Tangled (2010)

floating lanterns tangledThe Rapunzel story that set off swarms of floating fire hazards lit by children all across the world.


In case you’re wondering, yes, there was a brief period in my life when I was convinced my own mother was a wicked sorceress using me for my golden voice. What can I say? 26 was a fragile age.

Now I’ve heard several people declare Frozen to be the Disney movie that resurrected a dearth of non-Pixar successes. But I think most of us forgot what a pleasant surprise Tangled was to Disney fans. Not only did it fill a musical void in our hearts that had existed since the mid-‘90s, but it likely played a part in the banning of sky lanterns proposed by the United States fire marshals.

Really though, if you take a look at Disney’s Pixar films compared to Disney non-Pixar films in the same time period (last decade), all the real “hits” were Pixar, hands down. Tangled was the first bonafide classic of the century that was pure Disney. (Unless, of course, you define classic as “cartoon with weird aliens” in which case Lilo & Stitch, Atlantis, and Treasure Planet are all home runs.)

tangled disney movieTangled was Disney’s 50th animated feature and the first CG-animated musical ever made. With a meticulous blend of traditional animation and CGI, it ended up taking six years to make, and is actually estimated to be the second-most expensive movie ever made. Yes, ever.

It stars Mandy Moore and Zachary Levi from the TV show Chuck and Thor: The Dark World. (Side note: I refused to see that movie in 3D since it makes my eyeths thor.)

I can’t think of anything else Mandy Moore is in…I may have to go on a walk to remember.

OH, SOMETHING YOU SHOULD KNOW: If your mom ever tries to stop you from running off with unsavory criminals, it’s probably because she’s an evil, psychotic witch who kidnapped you at birth.

One of the great moments in this film is when Rapunzel leaves her tower for the first time…


…But an even better moment is when she rides the emotional roller coaster we all experience with risky decisions.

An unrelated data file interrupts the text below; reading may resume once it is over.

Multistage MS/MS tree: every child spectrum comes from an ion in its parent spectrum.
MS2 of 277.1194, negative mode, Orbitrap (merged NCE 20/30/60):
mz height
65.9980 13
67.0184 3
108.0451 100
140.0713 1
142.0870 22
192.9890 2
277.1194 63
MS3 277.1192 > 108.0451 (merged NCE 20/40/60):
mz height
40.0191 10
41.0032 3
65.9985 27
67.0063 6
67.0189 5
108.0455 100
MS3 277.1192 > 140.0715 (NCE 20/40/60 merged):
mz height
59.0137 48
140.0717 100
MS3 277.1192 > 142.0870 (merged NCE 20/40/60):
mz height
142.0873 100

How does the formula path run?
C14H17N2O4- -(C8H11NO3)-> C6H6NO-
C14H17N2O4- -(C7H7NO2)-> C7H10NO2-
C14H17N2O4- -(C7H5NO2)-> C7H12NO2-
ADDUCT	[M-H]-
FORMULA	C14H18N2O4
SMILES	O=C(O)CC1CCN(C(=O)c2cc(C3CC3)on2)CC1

We were all born for great things, but we’ll never know what we’re capable of until we leave our comfort zones. As Dieter F. Uchtdorf recently taught:

“No one likes to fail. And we particularly don’t like it when others—especially those we love—see us fail. We all want to be respected and esteemed. We want to be champions. But we mortals do not become champions without effort and discipline or without making mistakes…Our destiny is not determined by the number of times we stumble but by the number of times we rise up, dust ourselves off, and move forward.”

We must not give into the fear of failure. And yes, difficult decisions will always leave us emotionally exhausted. But as Jeffrey R. Holland once explained, we must not give up once we know it’s the right thing to do:

“Yes, there are cautions and considerations to make, but once there has been genuine illumination, beware the temptation to retreat from a good thing. If it was right when you prayed about it and trusted it and lived for it, it is right now. Don’t give up when the pressure mounts. You can find an apartment. You can win over your mother-in-law. You can sell your harmonica and therein fund one more meal. It’s been done before. Don’t give in.

Certainly don’t give in to that being who is bent on the destruction of your happiness. He wants everyone to be miserable like unto himself. Face your doubts. Master your fears…Stay the course and see the beauty of life unfold for you.”

We can be more than we are now. But we have to have the faith and confidence to leave the tower.

“Cast not away therefore your confidence, which hath great recompence of reward.” – Hebrews 10:35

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